Talking with Mike this weekend, we agree yeast management is becoming the most important aspect of our brewing practice. If we were to go back in time and tell new homebrewers what to work on to improve their beer, we would suggest practicing making mighty yeast starters for their brews.
For this lager series, I want to replicate the amount and the vitality of yeast that one would have after they brewed a few 5 gallon batches with the same strain.
Noted homebrewer Jamil Zainasheff talks about making yeast starters for all his brews, and big ones especially for lagers or beers with high starting gravities.
My yeast starter is going to be mighty for the Bohemian Pilsner. The recipe already calls for the equivalent of 4 liquid yeast vials or packets. Now with the one vial I bought, I need to create a 9 liter starter to get the yeast cell count to match that of 4 vials.
My plan is to do that – create enough wort to make a 9 liter starter and add the yeast vial to it. Once the fermentation is done for the starter, I will drain the “beer” off of the yeast cake in the fermenter (I will need to use a carboy to create a yeast starter this big). Then, pour another starter wort on top of the yeast cake – this time it will be 4 gallons strong.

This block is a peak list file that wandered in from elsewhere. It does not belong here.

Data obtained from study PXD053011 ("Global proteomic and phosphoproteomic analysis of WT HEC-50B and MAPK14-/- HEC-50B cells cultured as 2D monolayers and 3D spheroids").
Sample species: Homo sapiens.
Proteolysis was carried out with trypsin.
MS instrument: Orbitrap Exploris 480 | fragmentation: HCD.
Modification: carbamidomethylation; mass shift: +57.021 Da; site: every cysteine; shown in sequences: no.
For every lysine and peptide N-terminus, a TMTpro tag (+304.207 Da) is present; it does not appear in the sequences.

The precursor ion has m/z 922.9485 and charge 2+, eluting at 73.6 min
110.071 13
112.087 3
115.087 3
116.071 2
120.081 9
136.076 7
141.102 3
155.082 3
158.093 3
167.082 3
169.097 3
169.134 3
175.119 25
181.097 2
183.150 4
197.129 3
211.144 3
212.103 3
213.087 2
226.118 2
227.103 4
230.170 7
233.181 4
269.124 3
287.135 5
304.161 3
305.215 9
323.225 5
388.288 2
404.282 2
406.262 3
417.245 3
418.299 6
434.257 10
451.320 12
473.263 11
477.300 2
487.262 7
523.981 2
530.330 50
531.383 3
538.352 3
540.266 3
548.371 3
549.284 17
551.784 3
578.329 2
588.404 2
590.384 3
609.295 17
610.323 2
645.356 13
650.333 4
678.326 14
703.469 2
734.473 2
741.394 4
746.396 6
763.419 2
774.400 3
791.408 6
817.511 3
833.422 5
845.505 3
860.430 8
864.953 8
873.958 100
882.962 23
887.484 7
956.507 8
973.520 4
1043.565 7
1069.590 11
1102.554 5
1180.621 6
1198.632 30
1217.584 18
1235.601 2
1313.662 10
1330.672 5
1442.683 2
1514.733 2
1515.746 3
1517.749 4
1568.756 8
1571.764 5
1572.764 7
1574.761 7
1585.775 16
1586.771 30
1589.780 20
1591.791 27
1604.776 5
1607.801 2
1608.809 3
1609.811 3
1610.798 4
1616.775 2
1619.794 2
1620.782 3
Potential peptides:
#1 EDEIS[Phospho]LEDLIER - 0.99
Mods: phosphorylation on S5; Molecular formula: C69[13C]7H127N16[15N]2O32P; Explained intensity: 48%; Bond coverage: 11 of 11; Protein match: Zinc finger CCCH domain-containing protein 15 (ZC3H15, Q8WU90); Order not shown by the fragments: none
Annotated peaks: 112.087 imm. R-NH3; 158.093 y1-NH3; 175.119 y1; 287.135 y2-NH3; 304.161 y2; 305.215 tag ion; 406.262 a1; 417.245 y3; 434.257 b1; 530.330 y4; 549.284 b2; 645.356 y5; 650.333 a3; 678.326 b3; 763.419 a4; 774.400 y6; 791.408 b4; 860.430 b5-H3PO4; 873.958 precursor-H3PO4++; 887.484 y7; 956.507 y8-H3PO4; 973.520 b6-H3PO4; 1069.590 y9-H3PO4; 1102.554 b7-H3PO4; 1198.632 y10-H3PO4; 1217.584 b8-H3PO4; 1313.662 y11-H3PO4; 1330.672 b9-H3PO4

Once fermentation is over for round two of the starter, I can have my Bohemian Pilsner brew day. I think think procedure will give me the number of yeast cells I need and in the healthy state they need to be in to make an excellent beer.
All this will be done at 50 F, yes?
Actually, I will letting these starters ferment at 65° – 70°F. I will be decanting the beer off the yeast cake so any weird byproducts that the lager yeast give off at this temp will be removed.
Fermenting the pilsner will be done at 50°F.
If you want to ‘step up’ the starter and get an idea of the number of yeast cells using MrMalty, simply make your first starter making sure to toggle the amount of vials used to “1.” Then, just play with the gravity until you get the sized starter you want (3.5L, 5L, etc). Then look at the amount of yeast cells that will create. For example if it will make 350, you then plug that number (350) into the “yeast viability” section for your 2nd starter (the step up one). Then you can toggle around the gravity to your anticipated OG and find out how big the second starter needs to be to ensure you’ve made enough yeast for your lager. Hope that helps